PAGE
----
Horology: A Brief History
Over thousands of years, horology has developed from a primal undertaking into an artisanal craft. Read about the history of horology and how—over the course of time—it has become a unique art form.
Time: A human infatuation
Time is the only constant. Over the course of history, humankind has always been absorbed by it. The passing of time denotes change. And change, like time, is inevitable.
The hourglass, one of the earliest timekeeping devices, is the very symbol of the concept of time. The sand running through its glass bulbs serves as a stark reminder of the transience of existence. For this reason, it is an object of fascination to many.
Devices have been used for thousands of years to measure the passing of time. And, as civilisation continues to evolve and progress, so does the way we observe and keep time.
The origins of horology
From primitive sundials to state-of-the-art satellite technology used in smartphones to tell the time today, over the centuries the human race has become steadily more adept at timekeeping.
Horology—the study of the measurement of time—dates back to 1450 BC when the Ancient Egyptians first observed the earth’s natural circadian rhythms. They divided the day into two 12-hour periods and used large obelisks to track the sun’s movement.
The Egyptians also developed water clocks, which were first used in the Precinct of Amun-Re, as well as by the ancient Greeks, who called them clepsydrae.
Other ancient timekeeping devices include the candle clock, used in ancient China, ancient Japan, England and Mesopotamia; the timestick, widely used in India and Tibet; and the hourglass, which had a similar function to the water clock. The sundial, another early clock, relies on shadows to provide an estimate of the hour on a sunny day.
Mayan civilisations, in the Yucatan peninsula of Mexico, used huge stone constructions and pyramids—such as the renowned Chichen Itza—to plot the equinox and solstice. On the day of the spring and autumn equinox, thousands gather to watch a snake descend Chichen Itza, which was designed to function as a calendar.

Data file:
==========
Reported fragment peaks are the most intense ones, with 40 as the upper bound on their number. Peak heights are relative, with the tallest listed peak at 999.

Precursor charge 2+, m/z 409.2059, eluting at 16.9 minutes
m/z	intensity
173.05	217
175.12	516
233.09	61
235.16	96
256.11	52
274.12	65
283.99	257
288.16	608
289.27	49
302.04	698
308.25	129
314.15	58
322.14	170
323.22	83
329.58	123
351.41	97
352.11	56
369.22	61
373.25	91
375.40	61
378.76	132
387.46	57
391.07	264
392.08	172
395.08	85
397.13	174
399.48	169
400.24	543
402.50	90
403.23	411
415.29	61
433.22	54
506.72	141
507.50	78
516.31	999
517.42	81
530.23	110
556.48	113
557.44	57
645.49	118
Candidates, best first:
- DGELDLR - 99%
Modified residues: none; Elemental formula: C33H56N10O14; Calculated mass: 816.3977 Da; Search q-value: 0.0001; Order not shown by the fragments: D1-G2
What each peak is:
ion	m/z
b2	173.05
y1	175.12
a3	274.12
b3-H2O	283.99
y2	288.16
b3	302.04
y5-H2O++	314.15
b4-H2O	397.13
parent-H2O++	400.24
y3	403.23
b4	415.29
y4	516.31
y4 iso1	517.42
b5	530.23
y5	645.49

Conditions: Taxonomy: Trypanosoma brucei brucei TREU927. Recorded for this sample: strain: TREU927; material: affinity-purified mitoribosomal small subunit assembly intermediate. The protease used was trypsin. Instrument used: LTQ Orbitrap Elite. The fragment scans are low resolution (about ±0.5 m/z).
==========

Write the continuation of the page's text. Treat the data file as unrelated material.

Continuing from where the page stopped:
The earliest-known clock with a water-powered escapement mechanism dates back to the 3rd century BC in Ancient Greece; Chinese engineers later invented clocks incorporating mercury-powered escapement mechanisms in the 10th century.
Modern timekeeping devices
The first mechanical clocks were invented in Europe at the start of the 14th century and became the standard timekeeping device until the pendulum clock came about in 1656.
The pendulum clock remained the most accurate timekeeper until the 1930s when quartz oscillators were invented—followed by atomic clocks after World War II. Atomic clocks are far more accurate than any previous timekeeping device and are used to calibrate other clocks today.
Horology as art
Time has long been a source of inspiration for writers, philosophers and artists. From the ancient phrase, ‘Time and tide wait for no man’—whose origin is unknown—to Macbeth’s aside in the Shakespeare’s celebrated play, ‘Let every man be master of his time’, the notion of time has always permeated the human imagination.
It is unsurprising, therefore, that watchmaking and horology have become art forms themselves. As those with an interest in timekeeping strive for ever-more elegant ways of pursuing their passion, horologists must keep pace.
Grandfather clocks are symbols of status and wealth, as are luxury Swiss-made timepieces. The care and attention to detail that goes into their craft make them truly coveted collectables. But antique clocks are now rivalled by their modern counterparts.
Fast-forward to the 21st century and horological boundaries are being pushed.
In today’s watchmaking climate, it pays to be different. To stand out from the crowd, designs are becoming increasingly diverse and complex.
Fortune favours the brave. And, when it comes to horology as art, those who innovate reap the rewards.
The world’s first horological concept laboratory
In 2015, MB&F—the world’s first-ever horological concept laboratory—celebrated its 10th anniversary. MB&F is an artistic and micro-engineering laboratory dedicated to designing and crafting small runs of radical concept watches by bringing together talented horological professionals.
Some of the designs to come out of MB&F are truly stunning and pioneering. Those who collect these items dare to be different. Unique and rare, MB&F’s timekeeping devices are referred to as horological machines—not mere watches—becuause their engineering quality is unparalleled.
The MB&F project reminds us that horology can be a wonderfully artistic exercise. Dare to be different and invest in a horological machine, today.
Find out more at, https://www.mbandf.com/en
Words by Sam Stevenson